Speeches & Floor Statements

Colloquy Remarks of U.S. Senator Lamar Alexander (R-Tenn.) and U.S. Senator Jon Kyl (R-AZ) -- Middle-Class Tax Increase

Posted on August 3, 2009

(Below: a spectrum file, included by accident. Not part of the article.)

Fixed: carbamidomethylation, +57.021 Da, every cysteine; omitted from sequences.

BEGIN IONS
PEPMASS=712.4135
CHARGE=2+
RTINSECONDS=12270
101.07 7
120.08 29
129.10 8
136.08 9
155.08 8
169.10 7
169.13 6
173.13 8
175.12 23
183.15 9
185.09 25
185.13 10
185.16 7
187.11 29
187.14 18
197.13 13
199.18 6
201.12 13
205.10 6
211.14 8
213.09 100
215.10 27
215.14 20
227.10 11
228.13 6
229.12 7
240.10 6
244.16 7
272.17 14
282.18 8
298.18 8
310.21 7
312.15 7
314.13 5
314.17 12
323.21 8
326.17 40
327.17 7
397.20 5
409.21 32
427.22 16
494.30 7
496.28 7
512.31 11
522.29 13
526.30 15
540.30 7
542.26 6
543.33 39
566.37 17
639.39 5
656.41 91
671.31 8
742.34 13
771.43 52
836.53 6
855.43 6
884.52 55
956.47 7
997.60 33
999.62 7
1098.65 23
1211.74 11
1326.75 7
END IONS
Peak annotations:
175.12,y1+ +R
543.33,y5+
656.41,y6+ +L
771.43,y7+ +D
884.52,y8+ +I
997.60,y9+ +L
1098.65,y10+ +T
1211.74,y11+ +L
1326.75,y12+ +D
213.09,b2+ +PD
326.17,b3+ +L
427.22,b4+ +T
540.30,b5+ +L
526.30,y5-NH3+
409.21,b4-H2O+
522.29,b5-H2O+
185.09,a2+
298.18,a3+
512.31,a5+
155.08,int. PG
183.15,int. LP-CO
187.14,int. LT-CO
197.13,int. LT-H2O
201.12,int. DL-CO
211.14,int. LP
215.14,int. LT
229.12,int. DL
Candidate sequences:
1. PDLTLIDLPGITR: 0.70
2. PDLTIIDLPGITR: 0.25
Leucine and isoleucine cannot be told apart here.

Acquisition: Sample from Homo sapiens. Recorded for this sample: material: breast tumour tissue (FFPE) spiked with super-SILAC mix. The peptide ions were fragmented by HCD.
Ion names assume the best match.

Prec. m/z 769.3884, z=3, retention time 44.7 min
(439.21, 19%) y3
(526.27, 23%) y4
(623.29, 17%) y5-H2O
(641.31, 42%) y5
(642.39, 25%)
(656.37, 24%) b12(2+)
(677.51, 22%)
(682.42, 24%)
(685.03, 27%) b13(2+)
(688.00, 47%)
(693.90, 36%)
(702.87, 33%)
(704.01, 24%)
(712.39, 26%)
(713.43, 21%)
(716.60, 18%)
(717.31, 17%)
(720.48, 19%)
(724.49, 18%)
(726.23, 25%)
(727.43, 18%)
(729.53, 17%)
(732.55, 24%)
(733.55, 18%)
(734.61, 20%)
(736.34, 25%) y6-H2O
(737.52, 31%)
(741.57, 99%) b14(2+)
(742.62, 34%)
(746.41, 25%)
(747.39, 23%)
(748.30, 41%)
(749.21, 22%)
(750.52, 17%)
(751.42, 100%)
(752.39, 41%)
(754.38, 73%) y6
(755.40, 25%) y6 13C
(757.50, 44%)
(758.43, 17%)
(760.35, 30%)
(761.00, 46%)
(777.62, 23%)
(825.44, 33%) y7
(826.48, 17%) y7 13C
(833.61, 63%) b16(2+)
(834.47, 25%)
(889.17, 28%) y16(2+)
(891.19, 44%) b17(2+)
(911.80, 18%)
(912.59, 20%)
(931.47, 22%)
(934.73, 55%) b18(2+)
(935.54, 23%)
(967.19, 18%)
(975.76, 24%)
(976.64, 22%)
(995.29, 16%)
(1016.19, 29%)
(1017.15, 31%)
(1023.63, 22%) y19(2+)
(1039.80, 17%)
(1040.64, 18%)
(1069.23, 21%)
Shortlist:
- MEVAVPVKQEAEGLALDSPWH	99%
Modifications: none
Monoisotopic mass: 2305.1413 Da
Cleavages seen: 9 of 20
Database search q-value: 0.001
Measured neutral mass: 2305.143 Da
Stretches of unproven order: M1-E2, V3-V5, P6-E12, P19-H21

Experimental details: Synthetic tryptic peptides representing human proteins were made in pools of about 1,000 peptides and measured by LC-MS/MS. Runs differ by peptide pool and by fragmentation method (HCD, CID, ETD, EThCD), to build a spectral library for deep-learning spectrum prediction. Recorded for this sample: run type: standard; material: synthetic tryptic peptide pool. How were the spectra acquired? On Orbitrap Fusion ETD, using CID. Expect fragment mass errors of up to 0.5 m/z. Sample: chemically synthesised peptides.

Floor Remarks of U.S. Senator Lamar Alexander (R-Tenn.) August 3, 2009 “Middle-Class Tax Increase” Mr. President, a few minutes ago, I was waiting to give a television interview with MSNBC. The White House press secretary, Robert Gibbs, was on. He said a most astonishing thing. He was there, obviously, for the purpose of an impromptu press conference to correct what I thought was a truthful impression left yesterday by two members of the Obama administration. Both Mr. Summers and Mr. Geithner yesterday did not rule out the possibility of a middle-income tax increase. That was widely reported all over the country today. Apparently, they were taken to the woodshed this morning, and Mr. Gibbs was sent out to say: Oh, no, we are not going to raise taxes on middle income Americans. But that is misleading, at best, to the American people. Most people know that. An article in the New York Times on August 1, was titled: "Obama's Pledge to Tax Only the Rich Can't Pay for Everything, Analysts Say." Among those quoted is Leonard Burman, "a veteran of the Clinton administration Treasury and director of the nonpartisan Tax Policy Center." "This idea," he says, "that everything new that government provides ought to be paid for by the top 5 percent, that's a basically unstable way of governing." I am sure the Senator from Arizona remembers Isabel Sawhill’s distinguished service. She had some comments on tax increases as well. "There is no way we can pay for health care and the rest of the Obama agenda, plus get our long-term deficits under control, simply by raising taxes on the wealthy," said Isabel V. Sawhill, a former Clinton administration budget official. "The middle class is going to have to contribute as well." I wonder if the Senator from Arizona, who is a veteran member of the Finance Committee, is surprised to see, first, the two top finance people for the Obama administration say we are not going to rule out a middle-class tax increase, and then all of a sudden today, the Obama administration says no, nope, we are going to rule that out again. What is going on? Mr. KYL. Mr. President, I say to my colleague, I had the same impression yesterday when I saw Mr. Geithner and Mr. Summers on television. They, frankly, were recognizing the reality of the situation. I did not think that much of it because the truth is, the people my colleague has quoted are absolutely right. You cannot do all the things the President wants to do without raising taxes, and inevitably that will be on the middle class. To put in the Record what both Treasury Secretary Geithner and Mr. Summers said -- this is as reported by George Stephanopoulous, "This Week" host for ABC. He said: To get the economy back on track, will President Obama have to break his pledge not to raise taxes on 95 percent of Americans? In a "This Week" exclusive, Treasury Secretary Tim Geithner told me, "We're going to have to do what's necessary." Then Stephanopoulous continues: When I gave him several opportunities to rule out a middle-class tax hike, he wouldn't do it. "We have to bring these deficits down very dramatically," Geithner told me. "And that's going to require some very hard choices." Of course it is. Secretary Geithner is right. It is pretty hard to deny. Then the National Economic Council Director, Lawrence Summers, was asked by Bob Schieffer on CBS if taxes could be raised for middle-income Americans. Summers said: There is a lot that can happen over time. It is never a good idea to absolutely rule out things no matter what. Then he said that what the President has been completely clear on is he is not going to pursue any of these priorities -- not health care -- in ways that are primarily burdening middle-class families. That is something that is not going to happen. There seems to be a subtle switch here to, first of all, never say never and, secondly, say the tax burden is not going to primarily fall on middle-class Americans. I say to my colleague, when you look at some of the provisions that are in the House of Representatives bill on health care, in the Senate HELP Committee on health care, and some of the things that are being considered by the Finance Committee, in all three situations, you do have taxes on working American families, middle-class families. I think that what the Secretary and Mr. Summers said Sunday is actually more true than what the press secretary tried to make it out to be. It is simply the recognition of a reality -- that you can't pay for all of this and not impose taxes on middle Americans. Mr. ALEXANDER. Mr. President, I agree with the Senator. His point is a valid one. It is not a matter or are they going to propose middle-income tax increases. In the health care plans, we already see that happening. For example, in the proposed payroll tax or jobs tax on employers to pay for the proposed health care plan coming out of the House of Representatives, there is a very large tax. It could be up to 8 percent of payroll. Quoting from the Wall Street Journal editorial of July 30: So who bears the burden of this tax? The economic research is close to unanimous that a payroll tax is tax on labor and is thus shouldered mostly if not entirely by workers. This is a middle-income tax increase already proposed. Then there is another issue that bothers me, especially as a former Governor. Our current Governor of Tennessee called it the "mother of all unfunded mandates." If we add, as is proposed by both bills, another 20 million people to Medicaid -- which is for low-income people, and the States help pay for that -- that is more than 300,000 new people for Tennessee. The estimates we have gotten from Tennessee's department of Medicaid, TennCare, is that would cost enough money to equal the amount raised by a 5-percent new State income tax. If we actually pay doctors a sufficient amount to cause them to see these people who are dumped into Medicaid, then Tennessee would need a total of a 10-percent new State income tax. That is another middle-income tax increase. Mr. KYL. Mr. President, I would just ask my colleague also if he is aware that there are some other proposals in these various Democratic bills. One is that all individuals would be required to buy medical insurance. There would be a penalty if they refused to do so that would go directly to their income tax. I believe the latest proposal I saw was 2.5 percent of your income tax. There would be a penalty imposed if you didn't buy insurance. Now, what happens to, let's say a young man or woman who has just graduated from college, who are no longer on their parents' insurance policy and they are now going to be required to go into a risk pool along with everybody else? Or let's say they have been paying a modest amount for their insurance through their college, perhaps. What is likely to happen when they are thrown into the pool of other Americans, all of whom are required to purchase insurance? Will their premiums go down, or what is the estimate of what will happen to the premiums of these young people? Mr. ALEXANDER. The Senator makes a good point. If you are young and in America and you are forced into the health plan that is passing the House, your costs are going to go up, and that is a mandate or a tax that absolutely will go up. So the Senator is exactly right. For every young person in America who is in this plan, their health care costs are, by definition, going to go up. Their health care costs are going to go up to help pay for older Americans whose benefits, I might add, are going to go down because half of the health care plan is going to be paid for by Medicare cuts. These Medicare cuts will not make Medicare solvent, but grandma's Medicare benefits are going to be cut to help pay for this new health program. Whether it is a benefit cut or a tax increase, there are a lot of middle-income Americans who are already looking at a very big change in their economic circumstances. Mr. KYL. Mr. President, I know we just have a couple of minutes left. There are several other examples -- one that is being considered by the Finance Committee, I know. It is to amend the provision of the Tax Code by which if you itemize your deductions and you have medical expenses that exceed 7 1/2 percent of your adjusted gross income, you would get to deduct that from your income tax. There are two different proposals pending in the Finance Committee. In both cases, there would be a new tax imposed. The problem is, according to the Joint Committee on Taxation, replacing the existing deduction with the new provision would increase taxes by $48 billion over 10 years. Who does it hit? Fifty-two percent of the taxpayers who claim the deduction earn under $50,000 a year. These are not the wealthy Americans the President was speaking of. Forty percent of the taxpayers who claimed the deduction are over the age of 65. I guarantee you in Arizona we are going to look at that provision because a lot of our folks are over 65 and they rely upon the income-tax code to ensure if they have a catastrophic expense in any given year that they have the ability to deduct a portion of that. Mr. ALEXANDER. As the Senator knows, we have heard about limited taxes before. We actually have a millionaire tax on the books, passed in 1969, 40 years ago, where 155 high-income Americans were avoiding paying Federal income tax. There was the cry: So let's tax them. And so we did. Well, today that is called the alternative minimum tax. Every year we have to change it because this year it was going to affect 28 million Americans. People who are making $46,000 or $47,000 as individuals or $70,000 filing jointly were suddenly affected by the millionaires tax. So beware of the millionaires tax because it soon catches us all. Mr. President, I thank the Senator from Arizona for his time. I see Senator McCain, and I yield the remainder of my time to him. But before doing so, Mr. President, I ask unanimous consent to include the August 1 New York Times article and the July 30 editorial from the Wall Street Journal, to which I referred. ###